• Some odontogenic infections erode into fascial spaces directly and spread toward lymphatic tissues and blood streams. The principal maxillary primary spaces are the canine, buccal, and infratemporal space, the next secondary spaces are the masseteric, temporal and pharygeal space. As a result of the infection, trismus and orocutaneous fistula may be occurred. Trismus is owing to conditions not associated with temporomandibular joint itself and may be of myogenic, neurogenic, or psychogenic nature. Muscular trismus is due to infection adjacent to the elevator muscles of the jaw. The four principles of treatment of infection are as follows: (1) removal of the cause, (2) establishment of drainage, (3) institution of antibiotic therapy, and (4) provision of supportive care, including rest, nutrition and physiotherapy. Jaw physiotherapy is necessary to increase the amount of mouth opening and regain normal muscle tone. If proper care of odontogenic infection could be attained, the orocutaneous fistula will heal and close spontaneously by wound contraction mechanism of natural homeostatic response. This is a case report of the care of trismus and orocutaneous fistula due to fascial space abscess by advanced odontogenic infection in a physically disabled patient.

Postoperative orocutaneous fistula closure using a vacuum-assisted closure system: a case report (구강암 수술 후 발생한 구강 경부 누공(orocutaneous fistula) 치료 시 진공 음압 폐쇄(vacuum-assisted closure) 시스템을 이용한 상처 치료)

  • Lee, Seung-June;Kwon, Jin-Il;Lim, Kyung-Min;Kim, Hyung-Jun;Cha, In-Ho;Nam, Woong
    • Journal of the Korean Association of Oral and Maxillofacial Surgeons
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    • v.36 no.5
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    • pp.413-416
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    • 2010
  • Fleischmann et al. first described the concept of using sub-atmospheric pressure to treat open or infected wounds in 1993. Since then, Argenta and Morykwas developed subatmospheric, or negative pressure dressings in 1997 as a means of managing complicated wounds. Since its introduction in 1997, the vacuum-assisted closure (VAC) system has been used widely in general plastic surgery, general surgery, and orthopedic surgery to manage complicated wounds of the torso and extremities. However, there is a paucity of literature describing its use in the head and neck region, particularly in oral and maxillofacial surgery. We report a successful case of postoperative orocutaneous fistula closure using a VAC system in a 59-year male with a review of the relevant literature.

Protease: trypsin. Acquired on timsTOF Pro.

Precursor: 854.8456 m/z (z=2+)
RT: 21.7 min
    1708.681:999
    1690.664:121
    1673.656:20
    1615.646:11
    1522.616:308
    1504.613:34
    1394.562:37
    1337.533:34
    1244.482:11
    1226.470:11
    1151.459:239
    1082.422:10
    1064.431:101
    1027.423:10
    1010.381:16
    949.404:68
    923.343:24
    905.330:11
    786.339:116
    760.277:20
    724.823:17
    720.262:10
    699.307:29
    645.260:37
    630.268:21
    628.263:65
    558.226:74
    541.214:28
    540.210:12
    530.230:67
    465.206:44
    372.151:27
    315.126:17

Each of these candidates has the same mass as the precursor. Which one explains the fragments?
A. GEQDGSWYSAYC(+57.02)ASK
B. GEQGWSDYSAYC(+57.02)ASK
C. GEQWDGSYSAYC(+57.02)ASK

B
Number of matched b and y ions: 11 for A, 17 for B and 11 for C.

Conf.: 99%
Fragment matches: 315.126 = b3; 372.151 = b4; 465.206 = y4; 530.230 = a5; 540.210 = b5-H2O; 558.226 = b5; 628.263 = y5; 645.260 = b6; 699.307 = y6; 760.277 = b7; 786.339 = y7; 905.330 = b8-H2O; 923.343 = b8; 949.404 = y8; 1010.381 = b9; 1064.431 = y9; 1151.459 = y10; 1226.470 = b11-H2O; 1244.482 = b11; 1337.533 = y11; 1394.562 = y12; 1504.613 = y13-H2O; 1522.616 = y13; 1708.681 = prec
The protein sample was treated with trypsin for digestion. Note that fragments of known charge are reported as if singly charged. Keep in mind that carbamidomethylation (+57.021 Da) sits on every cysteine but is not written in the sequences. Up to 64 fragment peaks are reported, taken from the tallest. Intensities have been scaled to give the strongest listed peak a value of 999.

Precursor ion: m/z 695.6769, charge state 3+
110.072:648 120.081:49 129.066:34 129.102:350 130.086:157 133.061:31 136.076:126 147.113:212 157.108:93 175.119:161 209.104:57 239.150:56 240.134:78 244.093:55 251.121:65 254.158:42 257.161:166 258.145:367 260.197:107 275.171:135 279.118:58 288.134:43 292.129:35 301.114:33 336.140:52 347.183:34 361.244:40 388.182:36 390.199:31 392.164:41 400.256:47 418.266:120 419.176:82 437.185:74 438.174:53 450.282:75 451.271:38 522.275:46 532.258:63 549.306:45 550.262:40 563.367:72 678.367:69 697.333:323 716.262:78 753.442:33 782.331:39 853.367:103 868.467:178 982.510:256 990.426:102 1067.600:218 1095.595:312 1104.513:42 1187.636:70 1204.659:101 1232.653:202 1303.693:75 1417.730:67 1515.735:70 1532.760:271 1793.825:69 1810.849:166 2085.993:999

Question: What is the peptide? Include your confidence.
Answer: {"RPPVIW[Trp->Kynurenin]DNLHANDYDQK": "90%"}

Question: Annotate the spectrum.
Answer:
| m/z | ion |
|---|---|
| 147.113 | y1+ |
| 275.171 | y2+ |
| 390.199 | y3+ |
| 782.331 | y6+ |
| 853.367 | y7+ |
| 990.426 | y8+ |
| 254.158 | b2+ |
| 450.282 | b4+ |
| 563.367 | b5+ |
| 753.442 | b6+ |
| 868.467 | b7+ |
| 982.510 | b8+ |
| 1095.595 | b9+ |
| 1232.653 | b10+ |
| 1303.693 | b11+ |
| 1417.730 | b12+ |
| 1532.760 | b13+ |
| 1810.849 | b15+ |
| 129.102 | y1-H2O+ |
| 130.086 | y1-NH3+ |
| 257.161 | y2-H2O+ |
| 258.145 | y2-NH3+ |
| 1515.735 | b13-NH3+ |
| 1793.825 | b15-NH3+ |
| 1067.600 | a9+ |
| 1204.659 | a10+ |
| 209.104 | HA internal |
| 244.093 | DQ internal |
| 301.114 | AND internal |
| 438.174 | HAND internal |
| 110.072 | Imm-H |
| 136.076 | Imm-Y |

Orocutaneous fistulas of odontogenic origin presenting as a recurrent pyogenic granuloma

  • Lee, Jin Hoon;Oh, Jae Wook;Yoon, Sung Ho
    • Archives of Craniofacial Surgery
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    • v.20 no.1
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    • pp.51-54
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    • 2019
  • Orocutaneous fistulas, or cutaneous sinuses of odontogenic origin, are uncommon but often misdiagnosed as skin lesions unrelated to dental origin by physicians. Accurate diagnosis and use of correct investigative modalities are important because orocutaneous fistulas are easily confused for skin or bone tumors, osteomyelitis, infected cysts, salivary gland fistulas, and other pathologies. The aim of this study is to present our experience with a patient with orocutaneous fistulas of odontogenic origin presenting as recurrent pyogenic granuloma of the cheek, and to discuss their successful treatment.